20. The Assassination of Brangwain Spurge, by Anderson and Yelchin
  21. The Pendulum, by Julie Lindahl
  22. Ganga, by Julian Hollick (TBR)
I sure hope I'll have more time for reading this summer than I have had lately!  There are so many fascinating books out there...and I find more at work all the time.  Right now, my brain is telling me to "stock up for summer" despite the piles of books all over the place.  I tried to resist but it didn't work very well.

Monday, May 20, 2019

Drawn From Memory and Drawn From Life

Drawn From Memory and Drawn From Life, by E. M. Shepard

Last Christmas, I had utterly failed to find a good gift for my mom and had fallen back on nice socks.  We all like socks, but still.  And on December 23, Lory posted about her new book -- a memoir by E. H. Shepard, who illustrated Winnie the Pooh and The Wind in the Willows.  This was clearly the ideal gift!  It didn't arrive for weeks, but eventually my mom got a really good present, and then I borrowed it too.  Naturally!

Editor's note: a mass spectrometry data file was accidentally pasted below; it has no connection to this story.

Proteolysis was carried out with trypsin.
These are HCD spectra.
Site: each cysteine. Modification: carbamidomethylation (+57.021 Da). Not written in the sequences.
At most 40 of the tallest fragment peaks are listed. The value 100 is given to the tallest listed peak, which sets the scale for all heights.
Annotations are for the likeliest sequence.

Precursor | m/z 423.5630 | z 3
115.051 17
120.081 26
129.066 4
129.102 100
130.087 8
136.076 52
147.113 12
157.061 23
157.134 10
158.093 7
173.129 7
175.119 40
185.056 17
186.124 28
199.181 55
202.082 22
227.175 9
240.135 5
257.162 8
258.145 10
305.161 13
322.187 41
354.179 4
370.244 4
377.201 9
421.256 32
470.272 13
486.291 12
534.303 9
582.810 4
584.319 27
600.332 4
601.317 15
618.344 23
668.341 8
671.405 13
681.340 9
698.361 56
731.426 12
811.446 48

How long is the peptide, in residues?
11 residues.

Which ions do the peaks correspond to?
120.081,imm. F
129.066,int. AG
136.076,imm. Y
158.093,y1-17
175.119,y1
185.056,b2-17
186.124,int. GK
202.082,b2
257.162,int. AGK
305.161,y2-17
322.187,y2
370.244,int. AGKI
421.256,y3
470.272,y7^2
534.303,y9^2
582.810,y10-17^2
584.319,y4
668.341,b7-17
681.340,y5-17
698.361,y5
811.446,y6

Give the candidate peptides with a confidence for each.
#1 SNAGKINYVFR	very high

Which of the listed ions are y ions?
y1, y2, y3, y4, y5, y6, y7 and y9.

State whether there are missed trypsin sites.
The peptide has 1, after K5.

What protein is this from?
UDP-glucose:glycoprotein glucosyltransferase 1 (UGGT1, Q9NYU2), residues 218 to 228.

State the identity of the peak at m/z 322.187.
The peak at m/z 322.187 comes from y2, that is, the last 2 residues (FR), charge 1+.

Drawn from Memory is the story of Shepard's early childhood until the age of 8, and it is utterly charming.  He was a the child of a fairly ordinary middle-class Victorian family in London, albeit one with theatrical and artistic connections.  It was 1887, and life was very exciting, what with horses and cabs, ships in the seas, and a Jubilee for the Queen.  Shepard just shares a succession of memories of ordinary Victorian life, from childhood illnesses to exciting moments such as a neighborhood fire or a trip to the pantomime.  Such as: